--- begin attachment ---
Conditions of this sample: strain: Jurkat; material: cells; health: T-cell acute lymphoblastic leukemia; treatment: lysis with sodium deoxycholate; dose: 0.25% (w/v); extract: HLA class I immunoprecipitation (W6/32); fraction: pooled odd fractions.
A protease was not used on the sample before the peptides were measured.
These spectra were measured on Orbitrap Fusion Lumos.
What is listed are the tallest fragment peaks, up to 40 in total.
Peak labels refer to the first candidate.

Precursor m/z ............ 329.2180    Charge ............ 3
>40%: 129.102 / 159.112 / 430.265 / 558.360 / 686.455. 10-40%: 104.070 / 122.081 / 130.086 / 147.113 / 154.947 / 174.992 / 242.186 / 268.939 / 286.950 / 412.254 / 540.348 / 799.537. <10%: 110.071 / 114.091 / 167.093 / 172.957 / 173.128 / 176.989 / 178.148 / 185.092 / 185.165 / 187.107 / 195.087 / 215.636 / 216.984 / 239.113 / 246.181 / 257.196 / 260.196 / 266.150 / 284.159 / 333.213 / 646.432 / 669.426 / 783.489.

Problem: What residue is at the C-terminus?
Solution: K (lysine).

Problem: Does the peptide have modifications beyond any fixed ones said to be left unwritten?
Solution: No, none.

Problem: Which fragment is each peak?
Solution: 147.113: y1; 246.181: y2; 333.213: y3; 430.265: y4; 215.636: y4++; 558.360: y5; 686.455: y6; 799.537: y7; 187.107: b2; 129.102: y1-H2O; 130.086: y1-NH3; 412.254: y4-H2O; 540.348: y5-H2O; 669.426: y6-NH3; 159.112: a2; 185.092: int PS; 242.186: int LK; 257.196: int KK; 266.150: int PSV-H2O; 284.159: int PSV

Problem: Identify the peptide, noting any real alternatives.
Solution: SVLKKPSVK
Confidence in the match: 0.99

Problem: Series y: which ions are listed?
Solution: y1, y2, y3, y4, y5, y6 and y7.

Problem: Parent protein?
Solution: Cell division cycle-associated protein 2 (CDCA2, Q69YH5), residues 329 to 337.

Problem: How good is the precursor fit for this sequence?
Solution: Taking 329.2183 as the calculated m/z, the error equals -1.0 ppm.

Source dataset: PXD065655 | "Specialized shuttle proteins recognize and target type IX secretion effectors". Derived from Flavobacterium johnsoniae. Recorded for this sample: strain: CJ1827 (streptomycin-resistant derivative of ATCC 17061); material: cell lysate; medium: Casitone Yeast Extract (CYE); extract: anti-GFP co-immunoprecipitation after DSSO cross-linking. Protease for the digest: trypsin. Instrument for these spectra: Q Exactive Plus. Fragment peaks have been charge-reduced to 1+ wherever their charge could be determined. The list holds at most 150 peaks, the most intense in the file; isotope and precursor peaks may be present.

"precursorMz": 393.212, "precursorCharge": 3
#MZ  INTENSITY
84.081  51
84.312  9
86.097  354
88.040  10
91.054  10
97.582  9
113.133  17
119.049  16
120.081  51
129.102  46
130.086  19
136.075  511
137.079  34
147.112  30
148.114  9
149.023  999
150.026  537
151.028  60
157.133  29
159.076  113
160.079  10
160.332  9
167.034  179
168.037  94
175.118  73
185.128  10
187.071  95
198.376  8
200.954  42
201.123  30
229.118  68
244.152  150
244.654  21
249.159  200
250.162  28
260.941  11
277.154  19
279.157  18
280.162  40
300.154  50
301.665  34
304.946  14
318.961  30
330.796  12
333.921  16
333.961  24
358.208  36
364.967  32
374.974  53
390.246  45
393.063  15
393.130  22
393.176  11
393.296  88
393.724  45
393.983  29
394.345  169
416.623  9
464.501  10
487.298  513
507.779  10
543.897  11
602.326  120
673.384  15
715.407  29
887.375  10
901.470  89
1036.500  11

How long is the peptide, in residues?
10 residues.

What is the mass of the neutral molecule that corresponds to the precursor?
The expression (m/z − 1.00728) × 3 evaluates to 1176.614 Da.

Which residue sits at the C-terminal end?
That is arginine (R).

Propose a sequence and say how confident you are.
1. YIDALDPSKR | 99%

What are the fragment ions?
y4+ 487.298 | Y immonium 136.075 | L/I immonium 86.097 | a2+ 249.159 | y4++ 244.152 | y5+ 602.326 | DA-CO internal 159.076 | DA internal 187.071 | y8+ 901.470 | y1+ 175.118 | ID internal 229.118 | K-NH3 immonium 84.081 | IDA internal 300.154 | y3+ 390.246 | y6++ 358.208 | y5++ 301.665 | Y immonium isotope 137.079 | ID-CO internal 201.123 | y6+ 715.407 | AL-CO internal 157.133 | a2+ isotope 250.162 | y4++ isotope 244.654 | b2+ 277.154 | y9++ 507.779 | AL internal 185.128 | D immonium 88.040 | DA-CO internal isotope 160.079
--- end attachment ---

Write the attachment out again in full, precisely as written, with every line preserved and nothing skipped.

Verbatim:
Conditions of this sample: strain: Jurkat; material: cells; health: T-cell acute lymphoblastic leukemia; treatment: lysis with sodium deoxycholate; dose: 0.25% (w/v); extract: HLA class I immunoprecipitation (W6/32); fraction: pooled odd fractions.
A protease was not used on the sample before the peptides were measured.
These spectra were measured on Orbitrap Fusion Lumos.
What is listed are the tallest fragment peaks, up to 40 in total.
Peak labels refer to the first candidate.

Precursor m/z ............ 329.2180    Charge ............ 3
>40%: 129.102 / 159.112 / 430.265 / 558.360 / 686.455. 10-40%: 104.070 / 122.081 / 130.086 / 147.113 / 154.947 / 174.992 / 242.186 / 268.939 / 286.950 / 412.254 / 540.348 / 799.537. <10%: 110.071 / 114.091 / 167.093 / 172.957 / 173.128 / 176.989 / 178.148 / 185.092 / 185.165 / 187.107 / 195.087 / 215.636 / 216.984 / 239.113 / 246.181 / 257.196 / 260.196 / 266.150 / 284.159 / 333.213 / 646.432 / 669.426 / 783.489.

Problem: What residue is at the C-terminus?
Solution: K (lysine).

Problem: Does the peptide have modifications beyond any fixed ones said to be left unwritten?
Solution: No, none.

Problem: Which fragment is each peak?
Solution: 147.113: y1; 246.181: y2; 333.213: y3; 430.265: y4; 215.636: y4++; 558.360: y5; 686.455: y6; 799.537: y7; 187.107: b2; 129.102: y1-H2O; 130.086: y1-NH3; 412.254: y4-H2O; 540.348: y5-H2O; 669.426: y6-NH3; 159.112: a2; 185.092: int PS; 242.186: int LK; 257.196: int KK; 266.150: int PSV-H2O; 284.159: int PSV

Problem: Identify the peptide, noting any real alternatives.
Solution: SVLKKPSVK
Confidence in the match: 0.99

Problem: Series y: which ions are listed?
Solution: y1, y2, y3, y4, y5, y6 and y7.

Problem: Parent protein?
Solution: Cell division cycle-associated protein 2 (CDCA2, Q69YH5), residues 329 to 337.

Problem: How good is the precursor fit for this sequence?
Solution: Taking 329.2183 as the calculated m/z, the error equals -1.0 ppm.

Source dataset: PXD065655 | "Specialized shuttle proteins recognize and target type IX secretion effectors". Derived from Flavobacterium johnsoniae. Recorded for this sample: strain: CJ1827 (streptomycin-resistant derivative of ATCC 17061); material: cell lysate; medium: Casitone Yeast Extract (CYE); extract: anti-GFP co-immunoprecipitation after DSSO cross-linking. Protease for the digest: trypsin. Instrument for these spectra: Q Exactive Plus. Fragment peaks have been charge-reduced to 1+ wherever their charge could be determined. The list holds at most 150 peaks, the most intense in the file; isotope and precursor peaks may be present.

"precursorMz": 393.212, "precursorCharge": 3
#MZ  INTENSITY
84.081  51
84.312  9
86.097  354
88.040  10
91.054  10
97.582  9
113.133  17
119.049  16
120.081  51
129.102  46
130.086  19
136.075  511
137.079  34
147.112  30
148.114  9
149.023  999
150.026  537
151.028  60
157.133  29
159.076  113
160.079  10
160.332  9
167.034  179
168.037  94
175.118  73
185.128  10
187.071  95
198.376  8
200.954  42
201.123  30
229.118  68
244.152  150
244.654  21
249.159  200
250.162  28
260.941  11
277.154  19
279.157  18
280.162  40
300.154  50
301.665  34
304.946  14
318.961  30
330.796  12
333.921  16
333.961  24
358.208  36
364.967  32
374.974  53
390.246  45
393.063  15
393.130  22
393.176  11
393.296  88
393.724  45
393.983  29
394.345  169
416.623  9
464.501  10
487.298  513
507.779  10
543.897  11
602.326  120
673.384  15
715.407  29
887.375  10
901.470  89
1036.500  11

How long is the peptide, in residues?
10 residues.

What is the mass of the neutral molecule that corresponds to the precursor?
The expression (m/z − 1.00728) × 3 evaluates to 1176.614 Da.

Which residue sits at the C-terminal end?
That is arginine (R).

Propose a sequence and say how confident you are.
1. YIDALDPSKR | 99%

What are the fragment ions?
y4+ 487.298 | Y immonium 136.075 | L/I immonium 86.097 | a2+ 249.159 | y4++ 244.152 | y5+ 602.326 | DA-CO internal 159.076 | DA internal 187.071 | y8+ 901.470 | y1+ 175.118 | ID internal 229.118 | K-NH3 immonium 84.081 | IDA internal 300.154 | y3+ 390.246 | y6++ 358.208 | y5++ 301.665 | Y immonium isotope 137.079 | ID-CO internal 201.123 | y6+ 715.407 | AL-CO internal 157.133 | a2+ isotope 250.162 | y4++ isotope 244.654 | b2+ 277.154 | y9++ 507.779 | AL internal 185.128 | D immonium 88.040 | DA-CO internal isotope 160.079